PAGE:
Showing the status code 451 instead of a website is not enough to avoid GDPR penalties in particular cases.
Showing an error message instead of the website to users with a laptop or PC in EU is not enough. Tracking EU citizens without consent is still possible and therefore not GDPR compliant.
The section ‘Advice’ provides a more detailed description.
I am not a legal expert. So please have a look at my used sources. Or contact a GDPR expert.
I am just a tester finding test ideas about GDPR. Thanks for joining in advance.
This is my way to reflect on my research in GDPR of the last months. It took me lots of hours.
If I missed a legal or W3C link, you can always contact me. I am happy to update this blog post.
This spring I prepared a workshop about blogging. I tweeted about the use of sketch notes to find fieldstones. It got attention from @ConstanceHermit and Mike Rohde.
Mike had a familiar name. I bought his book about sketch noting.
He asked me for a sketch note for testing. OK. Wow. WOW.
Sure no problem.
I only had to wait for a good opportunity to put his request in practice. After a few months I saw a tweet about code on a web page:
“451: the website cannot be shown because of legal reasons.”
I visualised some scenarios and found some problems in the chosen solution. In case of impatience you can skip to the end of the article for the sketch notes. Be my guest.
Numbers are fast to communicate. If people want a pizza and call numbers, then I can go to the website and just enter the called numbers.
A pizza menu was used to abbreviate the pizza names: 16 is pizza Salami, etc. This way a protocol was set up.
The internet Hypertext Transfer Protocol is used for web sites. Status codes like 451 provide information to the user.
The problem with being a tester is to make an understandable message. This is quite hard. It is like telling how a car works without using names of car parts. I wanted to put 451 in the sketch note, but that was intimidating. I also skipped flow diagrams.
I also wanted to show off with test techniques. This was again: Not done. This is only nice for testers, but this is no good for people unfamiliar with testing. I can guarantee you that their number is way bigger than the number of testers.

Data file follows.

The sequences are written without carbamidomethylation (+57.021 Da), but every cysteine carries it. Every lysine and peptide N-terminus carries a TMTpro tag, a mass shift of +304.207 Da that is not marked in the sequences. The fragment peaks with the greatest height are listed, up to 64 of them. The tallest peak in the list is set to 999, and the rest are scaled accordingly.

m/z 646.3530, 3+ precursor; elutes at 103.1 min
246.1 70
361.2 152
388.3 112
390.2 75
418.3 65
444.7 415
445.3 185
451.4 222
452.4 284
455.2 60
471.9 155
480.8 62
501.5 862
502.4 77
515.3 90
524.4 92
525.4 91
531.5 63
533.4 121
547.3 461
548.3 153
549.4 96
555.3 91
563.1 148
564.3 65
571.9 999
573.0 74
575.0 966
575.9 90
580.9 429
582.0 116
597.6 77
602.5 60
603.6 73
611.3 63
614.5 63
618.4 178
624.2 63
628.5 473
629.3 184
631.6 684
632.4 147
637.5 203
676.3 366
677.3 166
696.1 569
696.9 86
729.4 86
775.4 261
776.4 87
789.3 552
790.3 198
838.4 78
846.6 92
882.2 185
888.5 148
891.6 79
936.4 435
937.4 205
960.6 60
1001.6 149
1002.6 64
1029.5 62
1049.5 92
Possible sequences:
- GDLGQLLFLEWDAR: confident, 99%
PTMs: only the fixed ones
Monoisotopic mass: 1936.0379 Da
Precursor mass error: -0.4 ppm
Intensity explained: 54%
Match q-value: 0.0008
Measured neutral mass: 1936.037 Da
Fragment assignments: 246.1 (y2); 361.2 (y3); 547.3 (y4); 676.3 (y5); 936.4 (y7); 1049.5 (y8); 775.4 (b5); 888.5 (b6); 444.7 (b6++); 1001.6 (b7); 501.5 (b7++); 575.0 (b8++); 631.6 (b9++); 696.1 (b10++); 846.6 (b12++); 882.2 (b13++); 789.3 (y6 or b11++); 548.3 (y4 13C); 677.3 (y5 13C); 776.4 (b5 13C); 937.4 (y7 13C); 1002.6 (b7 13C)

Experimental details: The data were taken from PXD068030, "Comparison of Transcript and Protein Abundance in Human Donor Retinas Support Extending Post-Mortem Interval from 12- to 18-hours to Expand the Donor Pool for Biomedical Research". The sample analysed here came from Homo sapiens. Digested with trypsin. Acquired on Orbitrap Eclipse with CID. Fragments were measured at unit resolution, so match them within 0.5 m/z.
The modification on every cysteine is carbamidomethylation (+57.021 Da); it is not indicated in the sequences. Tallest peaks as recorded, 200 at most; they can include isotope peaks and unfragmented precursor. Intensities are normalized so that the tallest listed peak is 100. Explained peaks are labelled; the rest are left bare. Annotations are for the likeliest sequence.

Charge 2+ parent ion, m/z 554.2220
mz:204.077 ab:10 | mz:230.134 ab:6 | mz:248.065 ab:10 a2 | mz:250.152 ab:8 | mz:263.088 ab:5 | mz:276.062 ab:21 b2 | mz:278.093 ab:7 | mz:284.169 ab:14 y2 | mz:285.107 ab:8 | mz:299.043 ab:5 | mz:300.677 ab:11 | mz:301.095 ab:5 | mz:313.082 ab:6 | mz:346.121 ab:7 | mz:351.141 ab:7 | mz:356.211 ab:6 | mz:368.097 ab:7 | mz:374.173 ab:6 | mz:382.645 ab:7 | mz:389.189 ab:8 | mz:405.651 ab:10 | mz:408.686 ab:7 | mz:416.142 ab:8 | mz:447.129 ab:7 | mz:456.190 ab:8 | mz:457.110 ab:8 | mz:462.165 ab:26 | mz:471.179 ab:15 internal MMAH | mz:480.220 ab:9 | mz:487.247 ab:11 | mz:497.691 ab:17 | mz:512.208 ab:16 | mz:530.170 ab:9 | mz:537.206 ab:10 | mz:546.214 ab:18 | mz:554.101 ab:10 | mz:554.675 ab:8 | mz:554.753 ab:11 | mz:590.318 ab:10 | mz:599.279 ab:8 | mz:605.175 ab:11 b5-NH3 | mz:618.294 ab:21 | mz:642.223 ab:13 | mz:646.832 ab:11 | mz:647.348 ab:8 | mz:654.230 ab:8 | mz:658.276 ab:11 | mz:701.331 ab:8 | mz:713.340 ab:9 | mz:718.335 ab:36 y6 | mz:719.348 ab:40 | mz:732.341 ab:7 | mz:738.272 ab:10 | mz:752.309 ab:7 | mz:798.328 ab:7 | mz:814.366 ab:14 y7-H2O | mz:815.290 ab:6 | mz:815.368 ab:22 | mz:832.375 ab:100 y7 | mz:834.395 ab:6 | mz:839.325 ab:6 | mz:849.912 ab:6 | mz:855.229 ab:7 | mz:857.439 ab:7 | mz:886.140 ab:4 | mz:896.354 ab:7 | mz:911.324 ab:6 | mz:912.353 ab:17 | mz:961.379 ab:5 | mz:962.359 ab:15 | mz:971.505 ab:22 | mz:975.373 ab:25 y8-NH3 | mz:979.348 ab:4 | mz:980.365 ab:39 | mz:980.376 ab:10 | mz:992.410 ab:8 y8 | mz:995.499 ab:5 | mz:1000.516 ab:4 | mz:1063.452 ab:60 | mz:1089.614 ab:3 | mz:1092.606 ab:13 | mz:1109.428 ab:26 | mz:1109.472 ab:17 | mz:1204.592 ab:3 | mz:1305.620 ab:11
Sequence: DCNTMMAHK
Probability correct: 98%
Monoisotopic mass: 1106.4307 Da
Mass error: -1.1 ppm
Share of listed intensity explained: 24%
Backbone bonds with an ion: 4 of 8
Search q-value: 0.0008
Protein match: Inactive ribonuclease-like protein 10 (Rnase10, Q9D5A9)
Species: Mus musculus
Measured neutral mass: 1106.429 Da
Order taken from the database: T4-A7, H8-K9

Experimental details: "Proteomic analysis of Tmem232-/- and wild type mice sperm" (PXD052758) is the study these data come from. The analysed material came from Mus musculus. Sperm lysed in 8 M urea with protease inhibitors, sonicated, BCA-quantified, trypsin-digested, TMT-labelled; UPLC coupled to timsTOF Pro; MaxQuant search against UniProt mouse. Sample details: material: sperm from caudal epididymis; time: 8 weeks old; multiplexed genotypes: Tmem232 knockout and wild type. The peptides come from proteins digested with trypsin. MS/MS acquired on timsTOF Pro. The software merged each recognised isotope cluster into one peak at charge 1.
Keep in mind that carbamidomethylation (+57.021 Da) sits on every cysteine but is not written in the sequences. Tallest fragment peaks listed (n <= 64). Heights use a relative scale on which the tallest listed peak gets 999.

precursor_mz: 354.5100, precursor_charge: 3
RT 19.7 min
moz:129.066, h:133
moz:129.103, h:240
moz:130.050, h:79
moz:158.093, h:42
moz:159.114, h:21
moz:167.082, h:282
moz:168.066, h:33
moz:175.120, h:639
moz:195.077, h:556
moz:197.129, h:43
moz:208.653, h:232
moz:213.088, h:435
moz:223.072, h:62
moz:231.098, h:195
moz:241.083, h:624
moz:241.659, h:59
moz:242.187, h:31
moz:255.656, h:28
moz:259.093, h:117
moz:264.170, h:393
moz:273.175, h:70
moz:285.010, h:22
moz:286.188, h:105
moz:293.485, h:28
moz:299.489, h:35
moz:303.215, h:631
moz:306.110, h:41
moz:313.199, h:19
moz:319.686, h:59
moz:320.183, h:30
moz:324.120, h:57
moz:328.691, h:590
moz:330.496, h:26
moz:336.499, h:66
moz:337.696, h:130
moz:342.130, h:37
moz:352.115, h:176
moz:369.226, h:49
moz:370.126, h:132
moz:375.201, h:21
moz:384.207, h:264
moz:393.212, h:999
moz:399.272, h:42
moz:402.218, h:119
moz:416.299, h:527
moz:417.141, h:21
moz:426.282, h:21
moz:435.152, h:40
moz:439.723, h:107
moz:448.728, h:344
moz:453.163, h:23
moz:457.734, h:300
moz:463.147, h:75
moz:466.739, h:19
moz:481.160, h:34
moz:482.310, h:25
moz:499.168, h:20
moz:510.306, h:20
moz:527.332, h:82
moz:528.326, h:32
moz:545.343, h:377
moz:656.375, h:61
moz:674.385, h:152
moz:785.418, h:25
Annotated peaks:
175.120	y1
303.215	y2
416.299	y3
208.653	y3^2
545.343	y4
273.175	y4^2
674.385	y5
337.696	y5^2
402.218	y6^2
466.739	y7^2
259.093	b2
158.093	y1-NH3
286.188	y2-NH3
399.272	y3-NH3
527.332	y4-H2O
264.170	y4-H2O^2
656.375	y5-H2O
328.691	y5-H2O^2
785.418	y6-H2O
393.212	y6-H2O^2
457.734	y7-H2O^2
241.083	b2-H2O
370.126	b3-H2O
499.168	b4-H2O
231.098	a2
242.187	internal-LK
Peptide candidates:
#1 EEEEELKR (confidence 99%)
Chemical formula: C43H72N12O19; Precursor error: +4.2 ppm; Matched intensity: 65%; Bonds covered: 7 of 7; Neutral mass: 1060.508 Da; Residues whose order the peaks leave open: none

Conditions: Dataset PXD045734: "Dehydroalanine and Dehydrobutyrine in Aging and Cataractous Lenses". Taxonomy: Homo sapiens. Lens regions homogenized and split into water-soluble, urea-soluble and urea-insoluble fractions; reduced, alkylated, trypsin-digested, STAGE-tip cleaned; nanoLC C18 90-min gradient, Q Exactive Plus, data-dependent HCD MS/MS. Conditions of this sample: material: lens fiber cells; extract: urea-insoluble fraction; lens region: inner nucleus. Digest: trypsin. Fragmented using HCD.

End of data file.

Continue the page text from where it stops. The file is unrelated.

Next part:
Several drafts later.
One sketch note became 2 sketch notes. First I drew with a dark marker, then I used other markers for more details.
Then I set a new deadline for myself. I would use the sketch notes in a presentation. If a speaker could not make it at the test conference a week later, then I would volunteer. GDPR is still interesting stuff for testers. In legal terms it is good for the public interest.
Now I had to check my picture. And I hit the wall. It hurt.
451 was used for legal demands. I clicked on the link to the official request to add an extra code to the HTTP protocol.
This looked pretty official.
In this case the ministry of justice contacted the internet service provider, which in turn shows a 451 to the user. Sorry access denied.
So this was not about web sites silencing themselves.
So all the hours spent were for nothing. I lost hours of work. I felt miserable. This is part of research.
The weekend before the test conference I looked on the internet. This time I searched on 451 and GDPR. The blog post ‘Is http 451 suitable for GDPR blocking?’ popped up.
So I started my due diligence.
Is it right
What I write?
The author is Terence Dent. That was the guy who had the idea for 451. I looked again in the official proposal for 451. Terence was mentioned. So my sketch note was almost good.
So I only had to change the picture. And I was all set.
I shared my deadline with my kids and they talked about it the next days.
The evening before the conference I checked my sketch note about citizenship. GDPR was quite vague:
“Data subjects who are in the EU” [Article 2]
I could not find something about nationality. So a Dutchman in his own country is a data subject in EU. But a Dutchman in the US is not a data subject in the EU. Did I miss something?
So again I was facing a legal problem in my sketch note.
I used my search engine and found several answers on my question: is it possible to track EU citizens outside the EU?
On Quora there was majority in favour for not tracking. One legal looking website had a complex advice with lots of conditions.
Law is not about democracy, but about sticking to the rules.